Joan Rivers: A Piece of Work—Movie

Before there was Wanda, Roseanne, Sarah and Kathy there was Moms, Totie, Phyllis and Joan. Moms Mabley and Totie Fields are dead. Phyllis Diller rarely performs these days. At 77, Joan Rivers stands alone…working, working, working. And when she’s not working, she’s worrying about not working. And worrying about Kathy Griffin taking her gigs.

Joan Rivers: A Piece of Work takes an intimate, not always flattering but always entertaining, look into nearly a year and half in the life of Rivers. For those who only know her from her Red Carpet appearances or for her numerous face-lifts, directors Ricki Stern‘s and Anne Sundberg’s documentary shows how truly funny Joan Rivers was and is.  And her funny cannot be underestimated. Rivers’ standup performances on Ed Sullivan and Johnny Carson’s Tonight Show demonstrate that she can do comedy with the best of them and just how hard she works at her craft.

A Piece of Work, filmed in 2008, takes us inside River’s palatial NYC home and down into the bowels of some of the worst clubs imaginable.  We also watch as she prepares for a one woman play based on her life with hopes of bringing it to Broadway. It’s truly hard to fathom how, over a period of 14 months, she managed to begin her run on Celebrity Apprentice,  preview her play and continue to perform standup wherever booked…literally wherever. And all of this at age 75.

Rivers has experienced many highs and many lows in her life. As funny as the movie is, it’s also very moving. From  Rivers herself, we hear about the many obstacles she’s incurred, professionally and personally. It’s not done in a “pity me” mode, but offered matter-of-factly. But it’s sad just the same.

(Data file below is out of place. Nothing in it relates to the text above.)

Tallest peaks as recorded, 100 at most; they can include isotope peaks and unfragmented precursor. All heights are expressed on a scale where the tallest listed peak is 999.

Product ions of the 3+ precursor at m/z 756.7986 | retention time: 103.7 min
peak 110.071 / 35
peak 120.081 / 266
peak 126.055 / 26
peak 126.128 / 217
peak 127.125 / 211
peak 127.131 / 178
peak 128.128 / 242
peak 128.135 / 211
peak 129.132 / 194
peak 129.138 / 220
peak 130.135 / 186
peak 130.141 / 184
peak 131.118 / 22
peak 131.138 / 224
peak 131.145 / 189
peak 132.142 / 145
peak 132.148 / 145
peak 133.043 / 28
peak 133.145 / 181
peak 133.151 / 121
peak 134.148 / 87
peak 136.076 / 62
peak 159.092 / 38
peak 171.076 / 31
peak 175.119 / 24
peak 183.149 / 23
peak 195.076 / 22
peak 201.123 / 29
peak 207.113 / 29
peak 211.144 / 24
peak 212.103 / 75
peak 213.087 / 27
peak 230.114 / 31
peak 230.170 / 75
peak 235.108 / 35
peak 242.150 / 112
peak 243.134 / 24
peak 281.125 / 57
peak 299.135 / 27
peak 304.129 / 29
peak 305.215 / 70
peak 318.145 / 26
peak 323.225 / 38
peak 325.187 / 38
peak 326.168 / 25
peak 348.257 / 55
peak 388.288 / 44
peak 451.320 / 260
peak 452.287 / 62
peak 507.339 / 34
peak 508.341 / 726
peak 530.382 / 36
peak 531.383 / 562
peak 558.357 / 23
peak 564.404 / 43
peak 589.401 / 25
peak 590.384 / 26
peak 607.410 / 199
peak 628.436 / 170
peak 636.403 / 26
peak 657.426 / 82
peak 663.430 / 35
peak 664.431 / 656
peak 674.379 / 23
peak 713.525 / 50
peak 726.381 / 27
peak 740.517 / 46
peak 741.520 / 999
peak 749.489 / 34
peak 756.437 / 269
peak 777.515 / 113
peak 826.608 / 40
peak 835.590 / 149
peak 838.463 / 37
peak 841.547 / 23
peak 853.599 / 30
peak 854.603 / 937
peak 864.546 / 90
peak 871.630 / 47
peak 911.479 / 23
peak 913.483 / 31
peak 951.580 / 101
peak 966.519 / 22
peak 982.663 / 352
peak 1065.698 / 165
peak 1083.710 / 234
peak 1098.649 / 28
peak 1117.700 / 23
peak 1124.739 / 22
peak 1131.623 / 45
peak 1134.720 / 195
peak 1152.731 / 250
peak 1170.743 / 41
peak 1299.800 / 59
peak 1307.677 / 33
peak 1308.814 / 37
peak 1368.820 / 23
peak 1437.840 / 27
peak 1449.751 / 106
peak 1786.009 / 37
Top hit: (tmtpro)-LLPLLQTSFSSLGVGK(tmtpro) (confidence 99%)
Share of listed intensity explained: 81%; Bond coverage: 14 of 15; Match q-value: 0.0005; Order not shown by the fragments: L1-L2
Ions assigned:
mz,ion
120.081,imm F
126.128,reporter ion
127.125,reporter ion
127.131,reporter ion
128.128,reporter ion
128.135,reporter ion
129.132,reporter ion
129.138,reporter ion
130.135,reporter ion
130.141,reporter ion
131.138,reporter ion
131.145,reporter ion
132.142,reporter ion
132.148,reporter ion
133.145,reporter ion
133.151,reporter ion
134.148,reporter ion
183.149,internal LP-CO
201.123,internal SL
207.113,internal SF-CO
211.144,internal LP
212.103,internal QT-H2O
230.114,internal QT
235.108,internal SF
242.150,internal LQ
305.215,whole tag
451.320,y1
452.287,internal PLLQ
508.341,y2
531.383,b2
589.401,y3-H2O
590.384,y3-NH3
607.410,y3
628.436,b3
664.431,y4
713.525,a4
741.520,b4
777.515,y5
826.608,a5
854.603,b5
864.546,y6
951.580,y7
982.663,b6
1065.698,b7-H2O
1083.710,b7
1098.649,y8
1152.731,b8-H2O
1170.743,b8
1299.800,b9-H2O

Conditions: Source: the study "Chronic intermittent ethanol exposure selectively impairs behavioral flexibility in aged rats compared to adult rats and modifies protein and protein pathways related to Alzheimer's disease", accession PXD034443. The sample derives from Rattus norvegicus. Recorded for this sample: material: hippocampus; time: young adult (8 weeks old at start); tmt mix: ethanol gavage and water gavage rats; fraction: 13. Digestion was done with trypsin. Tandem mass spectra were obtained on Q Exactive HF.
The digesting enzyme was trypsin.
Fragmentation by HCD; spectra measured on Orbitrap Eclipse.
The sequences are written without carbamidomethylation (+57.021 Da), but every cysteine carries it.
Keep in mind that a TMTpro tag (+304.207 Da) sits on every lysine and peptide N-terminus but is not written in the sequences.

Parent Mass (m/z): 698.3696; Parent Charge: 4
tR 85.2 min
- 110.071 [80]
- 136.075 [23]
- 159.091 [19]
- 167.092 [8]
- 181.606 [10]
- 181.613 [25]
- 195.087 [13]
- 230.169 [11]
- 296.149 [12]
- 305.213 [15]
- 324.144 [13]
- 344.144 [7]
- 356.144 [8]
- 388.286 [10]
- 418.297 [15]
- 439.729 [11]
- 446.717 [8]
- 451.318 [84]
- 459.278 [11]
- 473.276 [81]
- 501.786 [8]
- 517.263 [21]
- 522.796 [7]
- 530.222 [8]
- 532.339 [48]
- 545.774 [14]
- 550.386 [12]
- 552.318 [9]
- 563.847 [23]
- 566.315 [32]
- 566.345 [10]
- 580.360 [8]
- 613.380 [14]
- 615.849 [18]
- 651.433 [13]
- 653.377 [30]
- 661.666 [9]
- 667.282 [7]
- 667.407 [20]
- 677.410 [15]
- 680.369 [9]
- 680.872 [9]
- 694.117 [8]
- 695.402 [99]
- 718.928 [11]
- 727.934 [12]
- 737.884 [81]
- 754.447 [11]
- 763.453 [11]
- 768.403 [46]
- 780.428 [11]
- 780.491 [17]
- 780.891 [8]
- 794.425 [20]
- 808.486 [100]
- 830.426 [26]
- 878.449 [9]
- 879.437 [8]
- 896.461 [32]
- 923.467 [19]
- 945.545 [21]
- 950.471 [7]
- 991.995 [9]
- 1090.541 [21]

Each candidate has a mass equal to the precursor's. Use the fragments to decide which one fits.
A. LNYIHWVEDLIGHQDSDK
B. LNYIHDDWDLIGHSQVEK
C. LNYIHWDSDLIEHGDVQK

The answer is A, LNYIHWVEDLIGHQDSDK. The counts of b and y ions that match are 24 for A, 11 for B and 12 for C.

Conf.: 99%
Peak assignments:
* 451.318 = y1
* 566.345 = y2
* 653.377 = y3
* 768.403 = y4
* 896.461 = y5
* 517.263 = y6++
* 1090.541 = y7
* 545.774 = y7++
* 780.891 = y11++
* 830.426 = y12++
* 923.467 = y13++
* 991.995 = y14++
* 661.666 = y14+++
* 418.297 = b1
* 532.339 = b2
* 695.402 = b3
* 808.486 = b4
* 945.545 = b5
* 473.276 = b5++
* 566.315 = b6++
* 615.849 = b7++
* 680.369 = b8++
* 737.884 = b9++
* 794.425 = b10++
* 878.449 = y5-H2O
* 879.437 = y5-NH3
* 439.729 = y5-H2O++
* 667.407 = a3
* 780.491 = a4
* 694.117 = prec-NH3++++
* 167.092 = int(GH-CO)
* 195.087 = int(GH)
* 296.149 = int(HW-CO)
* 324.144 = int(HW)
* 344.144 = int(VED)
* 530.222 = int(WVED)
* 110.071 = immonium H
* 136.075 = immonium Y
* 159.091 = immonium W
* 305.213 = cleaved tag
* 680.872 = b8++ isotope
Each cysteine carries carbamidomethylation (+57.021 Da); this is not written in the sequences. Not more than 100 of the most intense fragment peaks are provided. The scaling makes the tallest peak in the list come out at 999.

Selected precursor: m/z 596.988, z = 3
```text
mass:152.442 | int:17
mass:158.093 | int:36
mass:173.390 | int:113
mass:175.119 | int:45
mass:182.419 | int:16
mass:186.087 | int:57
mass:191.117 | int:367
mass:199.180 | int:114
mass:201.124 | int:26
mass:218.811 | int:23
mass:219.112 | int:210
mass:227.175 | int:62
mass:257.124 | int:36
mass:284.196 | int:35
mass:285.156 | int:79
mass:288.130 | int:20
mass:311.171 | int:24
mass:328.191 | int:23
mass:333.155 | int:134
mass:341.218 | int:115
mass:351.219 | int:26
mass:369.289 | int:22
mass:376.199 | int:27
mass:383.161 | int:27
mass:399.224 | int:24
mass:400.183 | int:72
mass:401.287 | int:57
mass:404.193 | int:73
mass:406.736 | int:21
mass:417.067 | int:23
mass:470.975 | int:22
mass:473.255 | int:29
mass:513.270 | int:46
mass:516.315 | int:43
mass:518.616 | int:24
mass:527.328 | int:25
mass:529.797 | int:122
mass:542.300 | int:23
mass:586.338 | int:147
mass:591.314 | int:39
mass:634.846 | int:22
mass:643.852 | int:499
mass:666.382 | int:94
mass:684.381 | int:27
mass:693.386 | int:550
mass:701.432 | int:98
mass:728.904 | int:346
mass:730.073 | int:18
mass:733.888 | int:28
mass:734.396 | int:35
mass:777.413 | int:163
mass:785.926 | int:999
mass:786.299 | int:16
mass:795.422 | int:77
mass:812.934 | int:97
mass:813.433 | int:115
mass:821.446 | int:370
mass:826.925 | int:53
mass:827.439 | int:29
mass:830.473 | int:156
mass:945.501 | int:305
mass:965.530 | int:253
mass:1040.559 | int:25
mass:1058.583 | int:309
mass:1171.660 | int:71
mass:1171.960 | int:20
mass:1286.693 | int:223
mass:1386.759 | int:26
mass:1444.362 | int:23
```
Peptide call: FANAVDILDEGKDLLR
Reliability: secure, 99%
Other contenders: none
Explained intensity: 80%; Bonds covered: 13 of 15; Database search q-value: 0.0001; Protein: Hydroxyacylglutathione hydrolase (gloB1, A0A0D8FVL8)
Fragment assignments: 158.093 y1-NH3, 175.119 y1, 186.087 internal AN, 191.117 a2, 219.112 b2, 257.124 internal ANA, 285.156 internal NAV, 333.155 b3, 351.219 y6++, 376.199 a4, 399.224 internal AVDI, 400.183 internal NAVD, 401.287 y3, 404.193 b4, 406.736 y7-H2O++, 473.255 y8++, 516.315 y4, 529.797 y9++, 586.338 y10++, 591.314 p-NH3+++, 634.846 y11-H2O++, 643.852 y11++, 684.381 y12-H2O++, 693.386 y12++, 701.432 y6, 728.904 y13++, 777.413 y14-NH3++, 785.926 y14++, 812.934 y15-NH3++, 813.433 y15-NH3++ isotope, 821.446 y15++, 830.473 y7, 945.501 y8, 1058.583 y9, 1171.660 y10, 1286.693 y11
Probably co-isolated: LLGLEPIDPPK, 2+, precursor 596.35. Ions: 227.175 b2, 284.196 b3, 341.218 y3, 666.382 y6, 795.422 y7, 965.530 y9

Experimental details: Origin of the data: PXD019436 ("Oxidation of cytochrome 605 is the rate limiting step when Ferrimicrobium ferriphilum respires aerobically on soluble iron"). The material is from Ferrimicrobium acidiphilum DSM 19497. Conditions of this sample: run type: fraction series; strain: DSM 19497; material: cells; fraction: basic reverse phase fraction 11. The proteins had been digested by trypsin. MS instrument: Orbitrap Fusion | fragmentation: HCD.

There are two excellent documentaries on the life of the standup…I Am Comic, which goes behind the scenes of what it means to make a livelihood as a comic…and Jerry Seinfeld’s Comedian, which shows how difficult it is to get started again. Now we have Joan Rivers:  A Piece of Work which tackles the struggle to stay relevant.

The documentary is not perfect. The directors don’t delve deep enough into her back story. Why is Rivers so insecure? And how did someone with such an inferiority complex end up in one of the toughest of the performing arts—one in which you are completely vulnerable.  Those questions aside, A Piece of Work is a must-see for lovers of standup, for the craft of standup itself and most especially for Joan Rivers.

3 ½ nuggets out of 4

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One Response to “Joan Rivers: A Piece of Work—Movie”

  1. Joan Rivers: Yes, Let’s Talk | Joan's Nuggets Says:

    […] how easily it could disappear. For her, no gig was too small. Watch the wonderful documentary, “Joan Rivers: A Piece of Work,” and you’ll see exactly what I mean. She loved to entertain, tell jokes and hear the applause […]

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